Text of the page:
Starting a small business can be stressful, with multiple demands on your time, not to mention financial pressures to succeed. For this reason, many people are choosing to ease the transition by continuing to work in their full-time job as they set out on the journey to self-employment. Having the security of a regular salary during this time allows you to build your brand and client base before taking the leap. Doing this means you’re both employed and self-employed and, while you don’t necessarily need to tell your employer about the situation, you will need to inform HMRC. It could also mean that your tax situation becomes more complicated, so it can be helpful to speak to an accountant to make sure you’re paying the correct amount in the most efficient way.
When you’re employed and self-employed simultaneously, your income from employment will be taxed at source through PAYE. It must also be declared in your self-assessment tax return along with your self-employed income. The total amount of tax and National Insurance Contributions you pay will be based on both figures minus any allowances or relief you’re entitled to.
You will still be eligible for the £12,570 personal tax allowance when employed and self-employed. Depending on how much you earn, you’ll also continue to pay either the 20% basic rate or 40% higher income tax rate on anything above that. So, if your salary is £20,000, you’ll pay 20% on £7,430. Class 1 National Insurance will be deducted from your salary; currently, the rate is 12% for earnings between £9,500 and £50,000.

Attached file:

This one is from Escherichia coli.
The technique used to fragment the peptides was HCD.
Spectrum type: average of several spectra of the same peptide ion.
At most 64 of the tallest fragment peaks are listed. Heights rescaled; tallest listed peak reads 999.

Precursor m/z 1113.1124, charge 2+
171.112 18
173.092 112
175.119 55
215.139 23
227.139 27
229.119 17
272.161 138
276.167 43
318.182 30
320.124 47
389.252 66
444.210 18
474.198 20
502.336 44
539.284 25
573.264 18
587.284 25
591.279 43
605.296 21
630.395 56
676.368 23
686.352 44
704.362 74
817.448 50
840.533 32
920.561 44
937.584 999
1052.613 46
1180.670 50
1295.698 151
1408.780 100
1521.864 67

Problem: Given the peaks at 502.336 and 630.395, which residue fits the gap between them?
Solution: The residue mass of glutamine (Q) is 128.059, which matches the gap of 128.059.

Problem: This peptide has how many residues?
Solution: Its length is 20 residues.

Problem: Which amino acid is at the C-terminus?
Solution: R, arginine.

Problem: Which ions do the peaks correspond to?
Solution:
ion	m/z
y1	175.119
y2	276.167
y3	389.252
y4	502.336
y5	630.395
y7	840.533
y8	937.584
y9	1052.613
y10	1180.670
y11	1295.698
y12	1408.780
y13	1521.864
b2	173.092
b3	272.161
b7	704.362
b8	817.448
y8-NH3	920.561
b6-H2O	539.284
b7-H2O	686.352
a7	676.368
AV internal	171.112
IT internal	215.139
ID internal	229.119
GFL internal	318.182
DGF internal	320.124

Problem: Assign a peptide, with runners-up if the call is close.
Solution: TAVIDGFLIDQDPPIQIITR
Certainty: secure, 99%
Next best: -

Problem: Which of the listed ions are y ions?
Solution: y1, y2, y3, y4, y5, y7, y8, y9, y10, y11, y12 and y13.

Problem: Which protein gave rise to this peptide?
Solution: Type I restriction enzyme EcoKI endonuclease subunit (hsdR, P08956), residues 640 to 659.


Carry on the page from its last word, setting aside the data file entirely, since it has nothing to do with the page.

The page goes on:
Your P60 will detail your income tax and national insurance over the year, and you’ll need this to fill in the Employment pages of your self-assessment tax return.
Remember, though, your income tax is always based on total income, so if your self-employed profits push your total earnings into a higher tax band, you’ll have to pay the higher rate.
You’ll also need to detail your self-employed income on your tax return to ensure you pay any income tax and NI due. Whether you will pay Class 2 and Class 4 National Insurance contributions will depend on your earnings.
To correctly complete your self-assessment, you’ll need to record any income you earn and allowable expenses. So, if income is £8,000 and expenses are £500, income tax and national insurance will be due on £7,500. As this is above the small profits threshold of £6,515, you’ll likely have to pay Class 2 national insurance of £3.05 a week, but not Class 4, which comes into play if your profits are £9,569 or more a year. HMRC will confirm how much tax is due once you’ve submitted your self-assessment.
To submit your self-assessment, you’ll need to register as self-employed, and you may need to set up as a sole trader if you earn more than £1,000 from self-employment in a tax year. Read more about how to become a sole trader in our blog.
You will also need to create a Government Gateway account and get a user ID for a business tax account. Once you’ve done this, you’ll receive a letter with your Unique Taxpayer Reference (UTR) number within ten days. You’ll need this to file your return. You’ll also receive a letter with an activation code for your account. Once you have this, you can file your tax return online at any time by accessing your account.
You have until 5 October after the end of the tax year to register, or you could be fined.
You could also choose to set up as a limited company, although in this situation, you wouldn’t count as self-employed as you’d be a company director. This would create its own requirements regarding your tax, legal and statutory responsibilities. We discuss the advantages and disadvantages of both options in our blog; should you be a Sole Trader or a Limited Company?